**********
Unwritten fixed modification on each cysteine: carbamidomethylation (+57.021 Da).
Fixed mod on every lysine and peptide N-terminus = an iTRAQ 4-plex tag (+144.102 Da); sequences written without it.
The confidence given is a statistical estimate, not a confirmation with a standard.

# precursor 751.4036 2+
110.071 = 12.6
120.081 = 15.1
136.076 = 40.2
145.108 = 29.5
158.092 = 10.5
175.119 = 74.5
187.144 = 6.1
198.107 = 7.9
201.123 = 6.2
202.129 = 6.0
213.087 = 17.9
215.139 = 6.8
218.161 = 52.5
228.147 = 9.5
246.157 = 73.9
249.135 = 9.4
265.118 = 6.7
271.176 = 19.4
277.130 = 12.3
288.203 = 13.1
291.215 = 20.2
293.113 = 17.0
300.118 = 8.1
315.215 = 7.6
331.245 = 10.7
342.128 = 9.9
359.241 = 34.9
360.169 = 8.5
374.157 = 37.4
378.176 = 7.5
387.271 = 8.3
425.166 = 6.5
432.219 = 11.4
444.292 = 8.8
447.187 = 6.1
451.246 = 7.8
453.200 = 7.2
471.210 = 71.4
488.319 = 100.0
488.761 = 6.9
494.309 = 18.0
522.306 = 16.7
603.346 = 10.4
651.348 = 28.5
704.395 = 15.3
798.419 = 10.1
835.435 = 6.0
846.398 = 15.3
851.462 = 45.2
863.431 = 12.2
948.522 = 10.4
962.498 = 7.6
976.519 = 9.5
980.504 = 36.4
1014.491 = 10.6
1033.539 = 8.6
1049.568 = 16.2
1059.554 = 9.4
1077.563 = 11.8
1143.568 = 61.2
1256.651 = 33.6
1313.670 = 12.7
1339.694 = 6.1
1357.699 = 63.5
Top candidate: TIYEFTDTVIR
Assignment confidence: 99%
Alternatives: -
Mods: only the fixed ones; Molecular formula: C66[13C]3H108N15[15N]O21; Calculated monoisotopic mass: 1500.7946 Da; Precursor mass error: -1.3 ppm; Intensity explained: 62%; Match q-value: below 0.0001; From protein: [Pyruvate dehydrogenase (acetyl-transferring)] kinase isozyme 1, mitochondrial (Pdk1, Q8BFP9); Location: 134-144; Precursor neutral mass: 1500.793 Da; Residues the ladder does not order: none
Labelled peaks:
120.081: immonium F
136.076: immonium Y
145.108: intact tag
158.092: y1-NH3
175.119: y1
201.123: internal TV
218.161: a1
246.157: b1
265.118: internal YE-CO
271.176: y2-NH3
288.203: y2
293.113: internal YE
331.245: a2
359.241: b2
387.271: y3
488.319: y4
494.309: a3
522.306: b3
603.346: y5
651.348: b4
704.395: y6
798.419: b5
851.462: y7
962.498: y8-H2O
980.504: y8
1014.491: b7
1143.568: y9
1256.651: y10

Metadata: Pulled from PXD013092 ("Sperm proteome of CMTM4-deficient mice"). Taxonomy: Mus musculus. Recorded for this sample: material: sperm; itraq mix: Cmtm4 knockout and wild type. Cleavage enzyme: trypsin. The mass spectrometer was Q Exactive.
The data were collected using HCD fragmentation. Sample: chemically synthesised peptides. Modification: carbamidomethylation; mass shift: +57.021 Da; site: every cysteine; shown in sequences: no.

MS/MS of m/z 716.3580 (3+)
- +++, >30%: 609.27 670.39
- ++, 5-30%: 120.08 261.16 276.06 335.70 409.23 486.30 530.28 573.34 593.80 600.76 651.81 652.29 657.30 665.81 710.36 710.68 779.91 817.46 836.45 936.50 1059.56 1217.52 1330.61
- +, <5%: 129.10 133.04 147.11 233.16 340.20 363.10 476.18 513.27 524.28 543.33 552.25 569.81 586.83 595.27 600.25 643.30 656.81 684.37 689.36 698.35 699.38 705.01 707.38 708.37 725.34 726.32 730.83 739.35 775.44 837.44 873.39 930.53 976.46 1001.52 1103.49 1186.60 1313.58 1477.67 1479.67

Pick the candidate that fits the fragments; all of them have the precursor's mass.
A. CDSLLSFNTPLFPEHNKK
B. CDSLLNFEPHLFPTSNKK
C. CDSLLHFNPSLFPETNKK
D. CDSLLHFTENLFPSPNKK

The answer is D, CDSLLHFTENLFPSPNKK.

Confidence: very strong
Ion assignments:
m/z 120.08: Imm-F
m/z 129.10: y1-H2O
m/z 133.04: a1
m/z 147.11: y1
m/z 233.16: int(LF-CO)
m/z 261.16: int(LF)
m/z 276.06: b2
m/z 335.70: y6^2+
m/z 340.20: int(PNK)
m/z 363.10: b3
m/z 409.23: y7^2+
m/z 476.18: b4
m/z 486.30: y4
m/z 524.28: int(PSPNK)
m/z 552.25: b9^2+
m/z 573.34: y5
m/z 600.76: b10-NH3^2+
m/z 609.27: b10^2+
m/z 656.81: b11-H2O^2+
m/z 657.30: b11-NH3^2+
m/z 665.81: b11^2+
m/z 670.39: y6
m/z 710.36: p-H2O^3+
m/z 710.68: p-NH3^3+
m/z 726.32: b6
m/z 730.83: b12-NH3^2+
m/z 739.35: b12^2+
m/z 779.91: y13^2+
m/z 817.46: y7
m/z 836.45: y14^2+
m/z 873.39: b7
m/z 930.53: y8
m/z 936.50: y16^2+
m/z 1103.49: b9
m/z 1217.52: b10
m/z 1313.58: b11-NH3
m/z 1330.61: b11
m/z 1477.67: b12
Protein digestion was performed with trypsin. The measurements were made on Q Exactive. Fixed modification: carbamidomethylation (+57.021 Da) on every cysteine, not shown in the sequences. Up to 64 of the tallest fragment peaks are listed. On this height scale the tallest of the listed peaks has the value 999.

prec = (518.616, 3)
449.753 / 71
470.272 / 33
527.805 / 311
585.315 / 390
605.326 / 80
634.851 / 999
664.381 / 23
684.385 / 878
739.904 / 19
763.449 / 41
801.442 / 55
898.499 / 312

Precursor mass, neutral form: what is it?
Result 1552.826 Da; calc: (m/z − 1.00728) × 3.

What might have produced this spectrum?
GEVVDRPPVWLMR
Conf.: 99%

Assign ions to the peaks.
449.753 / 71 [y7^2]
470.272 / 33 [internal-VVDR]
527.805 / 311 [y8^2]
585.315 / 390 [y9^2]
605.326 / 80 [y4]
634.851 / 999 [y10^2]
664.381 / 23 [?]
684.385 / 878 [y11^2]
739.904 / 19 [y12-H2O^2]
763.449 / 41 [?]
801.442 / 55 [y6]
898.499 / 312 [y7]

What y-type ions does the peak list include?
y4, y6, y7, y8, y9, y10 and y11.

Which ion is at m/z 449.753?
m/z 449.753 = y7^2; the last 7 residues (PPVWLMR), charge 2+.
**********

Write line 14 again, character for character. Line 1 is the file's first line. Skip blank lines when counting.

202.129 = 6.0